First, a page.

Learn About Childhood Iron Deficiency Anemia

View Main Condition: Anemia

What is the definition of Childhood Iron Deficiency Anemia?

Anemia is a condition in which the body does not have enough healthy red blood cells. Red blood cells provide oxygen to body tissues. There are many types of anemia.

Iron helps make red blood cells and helps these cells carry oxygen. A lack of iron in the body may lead to anemia. The medical name of this problem is iron deficiency anemia.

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What are the alternative names for Childhood Iron Deficiency Anemia?

Anemia - iron deficiency - children

What are the causes of Childhood Iron Deficiency Anemia?

Anemia caused by a low iron level is the most common form of anemia. The body gets iron through certain foods. It also reuses iron from old red blood cells.

A diet that does not have enough iron is the most common cause of this type of anemia in children. When a child is growing rapidly, such as during puberty, even more iron is needed.

Toddlers who drink too much cow's milk may also become anemic because too much cow's milk makes it difficult for the body to absorb iron. Also, children who drink too much cow's milk may not eat enough other healthy foods that have iron.

Other causes may be:

  • The body is not able to absorb iron well, even though the child is eating enough iron.
  • Slow blood loss over a long period, often due to menstrual periods or bleeding in the digestive tract.

Iron deficiency in children can also be related to lead poisoning.

What are the symptoms of Childhood Iron Deficiency Anemia?

Mild anemia may have no symptoms. As the iron level and blood counts become lower, your child may:

  • Act irritable
  • Become short of breath
  • Crave unusual foods (pica)
  • Eat less food
  • Feel tired or weak all the time
  • Have a sore tongue
  • Have headaches or dizziness

With more severe anemia, your child may have:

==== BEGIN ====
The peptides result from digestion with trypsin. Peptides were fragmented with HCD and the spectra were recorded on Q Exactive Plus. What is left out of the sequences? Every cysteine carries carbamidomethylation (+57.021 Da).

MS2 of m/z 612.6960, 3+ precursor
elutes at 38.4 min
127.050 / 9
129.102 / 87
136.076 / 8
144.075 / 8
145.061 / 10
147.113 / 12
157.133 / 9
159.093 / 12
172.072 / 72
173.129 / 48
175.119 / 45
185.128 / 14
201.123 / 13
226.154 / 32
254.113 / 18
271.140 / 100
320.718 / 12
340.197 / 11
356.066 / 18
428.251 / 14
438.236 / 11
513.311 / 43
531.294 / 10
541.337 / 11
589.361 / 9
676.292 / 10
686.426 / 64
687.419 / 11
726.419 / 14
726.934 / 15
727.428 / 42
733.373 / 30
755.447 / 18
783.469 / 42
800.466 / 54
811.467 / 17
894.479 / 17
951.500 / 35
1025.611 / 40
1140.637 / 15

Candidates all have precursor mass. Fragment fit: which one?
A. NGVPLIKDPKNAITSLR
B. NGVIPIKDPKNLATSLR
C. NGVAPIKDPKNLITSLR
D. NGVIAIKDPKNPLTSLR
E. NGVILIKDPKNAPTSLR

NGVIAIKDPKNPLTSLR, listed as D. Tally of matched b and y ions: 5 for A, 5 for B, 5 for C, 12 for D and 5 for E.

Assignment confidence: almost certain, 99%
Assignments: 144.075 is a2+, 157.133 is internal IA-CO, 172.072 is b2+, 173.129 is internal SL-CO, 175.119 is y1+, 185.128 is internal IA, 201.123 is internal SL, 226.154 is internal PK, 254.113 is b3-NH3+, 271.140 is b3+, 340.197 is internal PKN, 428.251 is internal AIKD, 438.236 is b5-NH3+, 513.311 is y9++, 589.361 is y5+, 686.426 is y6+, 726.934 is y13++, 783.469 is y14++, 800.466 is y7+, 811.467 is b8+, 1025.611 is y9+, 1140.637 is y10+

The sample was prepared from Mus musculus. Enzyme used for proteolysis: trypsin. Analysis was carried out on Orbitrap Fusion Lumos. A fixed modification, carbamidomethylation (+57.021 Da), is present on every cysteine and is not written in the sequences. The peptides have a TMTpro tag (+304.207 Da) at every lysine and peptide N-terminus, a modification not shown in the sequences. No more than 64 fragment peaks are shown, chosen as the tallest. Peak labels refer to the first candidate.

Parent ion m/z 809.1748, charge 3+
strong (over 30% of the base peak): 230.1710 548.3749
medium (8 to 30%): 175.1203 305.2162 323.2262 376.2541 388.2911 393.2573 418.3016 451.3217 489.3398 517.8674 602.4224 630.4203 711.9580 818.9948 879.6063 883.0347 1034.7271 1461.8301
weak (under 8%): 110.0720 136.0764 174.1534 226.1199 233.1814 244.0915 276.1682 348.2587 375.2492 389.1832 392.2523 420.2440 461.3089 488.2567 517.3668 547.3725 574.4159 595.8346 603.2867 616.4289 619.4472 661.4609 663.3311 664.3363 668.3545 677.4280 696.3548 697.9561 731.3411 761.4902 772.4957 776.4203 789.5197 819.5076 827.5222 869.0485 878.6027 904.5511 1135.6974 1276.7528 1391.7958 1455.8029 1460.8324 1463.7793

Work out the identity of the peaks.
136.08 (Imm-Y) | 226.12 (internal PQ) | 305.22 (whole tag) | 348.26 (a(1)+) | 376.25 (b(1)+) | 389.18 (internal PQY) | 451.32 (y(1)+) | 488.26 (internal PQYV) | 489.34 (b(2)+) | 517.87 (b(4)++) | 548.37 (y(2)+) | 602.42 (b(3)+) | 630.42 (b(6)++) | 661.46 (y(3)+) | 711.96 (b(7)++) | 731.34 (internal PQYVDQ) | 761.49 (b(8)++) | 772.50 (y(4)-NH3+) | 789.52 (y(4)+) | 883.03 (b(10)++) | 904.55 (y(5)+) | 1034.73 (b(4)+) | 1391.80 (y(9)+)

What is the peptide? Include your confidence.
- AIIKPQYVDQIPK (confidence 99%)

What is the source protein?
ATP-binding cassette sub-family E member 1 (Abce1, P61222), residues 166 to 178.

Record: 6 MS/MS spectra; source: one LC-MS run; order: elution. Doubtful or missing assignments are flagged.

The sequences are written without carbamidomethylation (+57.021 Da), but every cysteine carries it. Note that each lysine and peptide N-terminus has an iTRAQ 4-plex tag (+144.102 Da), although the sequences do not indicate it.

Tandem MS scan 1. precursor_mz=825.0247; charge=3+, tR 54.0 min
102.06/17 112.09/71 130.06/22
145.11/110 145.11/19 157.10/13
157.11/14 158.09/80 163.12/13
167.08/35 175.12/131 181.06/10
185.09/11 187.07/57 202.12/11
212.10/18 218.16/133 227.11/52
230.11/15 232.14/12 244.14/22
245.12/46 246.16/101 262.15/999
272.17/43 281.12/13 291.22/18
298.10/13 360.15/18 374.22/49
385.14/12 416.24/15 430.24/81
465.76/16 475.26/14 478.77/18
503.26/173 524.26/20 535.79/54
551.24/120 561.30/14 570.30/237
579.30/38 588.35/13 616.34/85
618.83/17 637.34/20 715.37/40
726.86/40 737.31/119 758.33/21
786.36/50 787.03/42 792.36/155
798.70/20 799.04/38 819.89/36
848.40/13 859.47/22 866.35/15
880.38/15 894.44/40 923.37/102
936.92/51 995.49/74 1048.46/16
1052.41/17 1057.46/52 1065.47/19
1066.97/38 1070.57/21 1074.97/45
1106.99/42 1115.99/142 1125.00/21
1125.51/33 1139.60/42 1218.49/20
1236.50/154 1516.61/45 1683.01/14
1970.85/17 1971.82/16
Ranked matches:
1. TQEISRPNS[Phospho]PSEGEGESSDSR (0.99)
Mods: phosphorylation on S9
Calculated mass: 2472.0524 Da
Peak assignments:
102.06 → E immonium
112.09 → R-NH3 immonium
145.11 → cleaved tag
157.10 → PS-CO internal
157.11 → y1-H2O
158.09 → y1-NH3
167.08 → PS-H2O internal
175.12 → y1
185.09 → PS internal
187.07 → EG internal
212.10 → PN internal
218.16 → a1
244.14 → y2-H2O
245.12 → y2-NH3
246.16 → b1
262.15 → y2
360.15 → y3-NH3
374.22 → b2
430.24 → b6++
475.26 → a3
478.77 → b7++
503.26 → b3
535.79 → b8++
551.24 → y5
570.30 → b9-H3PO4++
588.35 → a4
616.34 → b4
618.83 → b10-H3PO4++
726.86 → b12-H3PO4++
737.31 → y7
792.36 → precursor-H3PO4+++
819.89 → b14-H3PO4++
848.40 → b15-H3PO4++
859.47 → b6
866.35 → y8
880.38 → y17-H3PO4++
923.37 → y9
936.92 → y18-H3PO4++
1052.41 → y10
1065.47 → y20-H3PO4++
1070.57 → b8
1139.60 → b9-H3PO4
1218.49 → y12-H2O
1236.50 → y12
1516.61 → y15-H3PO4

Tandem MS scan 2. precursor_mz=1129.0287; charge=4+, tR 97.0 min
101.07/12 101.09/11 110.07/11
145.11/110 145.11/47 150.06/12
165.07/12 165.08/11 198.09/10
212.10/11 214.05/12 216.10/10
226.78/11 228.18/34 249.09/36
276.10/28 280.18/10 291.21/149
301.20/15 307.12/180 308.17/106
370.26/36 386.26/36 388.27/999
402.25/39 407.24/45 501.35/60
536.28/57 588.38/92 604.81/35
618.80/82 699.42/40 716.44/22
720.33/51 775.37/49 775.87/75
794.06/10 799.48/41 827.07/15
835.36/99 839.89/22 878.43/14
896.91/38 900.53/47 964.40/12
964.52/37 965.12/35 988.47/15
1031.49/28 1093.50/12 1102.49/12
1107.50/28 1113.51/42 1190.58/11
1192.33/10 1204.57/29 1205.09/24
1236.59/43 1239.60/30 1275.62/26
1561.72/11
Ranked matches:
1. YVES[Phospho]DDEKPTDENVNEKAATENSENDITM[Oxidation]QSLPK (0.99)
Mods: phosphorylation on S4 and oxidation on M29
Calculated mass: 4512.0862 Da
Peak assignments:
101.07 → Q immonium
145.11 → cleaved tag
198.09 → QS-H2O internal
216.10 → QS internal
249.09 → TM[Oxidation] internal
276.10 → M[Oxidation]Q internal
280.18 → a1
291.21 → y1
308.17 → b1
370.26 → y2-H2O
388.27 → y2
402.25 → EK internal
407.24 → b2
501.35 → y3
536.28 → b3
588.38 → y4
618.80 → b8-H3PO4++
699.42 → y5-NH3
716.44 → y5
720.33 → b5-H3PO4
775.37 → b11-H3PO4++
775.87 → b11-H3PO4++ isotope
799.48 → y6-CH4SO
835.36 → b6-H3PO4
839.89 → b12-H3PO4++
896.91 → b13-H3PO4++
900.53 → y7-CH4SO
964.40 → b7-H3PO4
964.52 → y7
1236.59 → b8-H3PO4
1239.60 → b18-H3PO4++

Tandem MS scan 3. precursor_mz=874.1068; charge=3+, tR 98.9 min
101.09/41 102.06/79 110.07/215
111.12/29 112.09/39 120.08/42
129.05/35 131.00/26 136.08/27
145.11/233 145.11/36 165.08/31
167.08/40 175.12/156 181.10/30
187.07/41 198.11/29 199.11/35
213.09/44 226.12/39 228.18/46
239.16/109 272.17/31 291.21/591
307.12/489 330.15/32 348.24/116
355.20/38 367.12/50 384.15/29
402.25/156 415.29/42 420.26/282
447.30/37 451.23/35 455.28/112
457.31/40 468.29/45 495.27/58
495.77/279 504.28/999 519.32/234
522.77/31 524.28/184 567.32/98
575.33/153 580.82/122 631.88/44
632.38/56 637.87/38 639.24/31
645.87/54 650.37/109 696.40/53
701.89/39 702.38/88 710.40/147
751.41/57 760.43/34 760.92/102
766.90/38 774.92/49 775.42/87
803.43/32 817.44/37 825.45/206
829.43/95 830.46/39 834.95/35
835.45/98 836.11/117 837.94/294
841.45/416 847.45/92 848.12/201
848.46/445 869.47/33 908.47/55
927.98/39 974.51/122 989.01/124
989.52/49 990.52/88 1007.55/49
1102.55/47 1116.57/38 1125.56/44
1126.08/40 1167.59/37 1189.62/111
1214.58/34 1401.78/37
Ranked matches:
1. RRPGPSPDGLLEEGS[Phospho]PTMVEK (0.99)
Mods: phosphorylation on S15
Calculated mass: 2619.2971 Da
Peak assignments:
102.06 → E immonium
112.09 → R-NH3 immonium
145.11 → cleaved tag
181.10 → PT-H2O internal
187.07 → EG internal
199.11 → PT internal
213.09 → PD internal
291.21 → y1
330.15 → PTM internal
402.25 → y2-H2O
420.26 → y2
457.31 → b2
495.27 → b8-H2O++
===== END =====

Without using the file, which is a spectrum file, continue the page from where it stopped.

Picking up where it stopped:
• Blue-tinged or very pale whites of eyes
  • Brittle nails
  • Pale skin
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What are the current treatments for Childhood Iron Deficiency Anemia?

Since children only absorb a small amount of the iron they eat, most children need to have 3 mg to 6 mg of iron per day.

Eating healthy foods is the most important way to prevent and treat iron deficiency. Good sources of iron include:

  • Apricots
  • Chicken, turkey, fish, and other meats
  • Dried beans, lentils, and soybeans
  • Eggs
  • Liver
  • Molasses
  • Oatmeal
  • Peanut butter
  • Prune juice
  • Raisins and prunes
  • Spinach, kale and other green leafy vegetables

If a healthy diet does not prevent or treat your child's low iron level and anemia, your provider will likely recommend iron supplements for your child. These are taken by mouth.

Do not give your child iron supplements or vitamins with iron without checking with your child's provider. The provider will prescribe the right kind of supplement for your child. Too much iron in children can be toxic. Supplemental iron is usually prescribed to be taken by mouth, but may also be given intravenously (through a vein).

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What is the outlook (prognosis) for Childhood Iron Deficiency Anemia?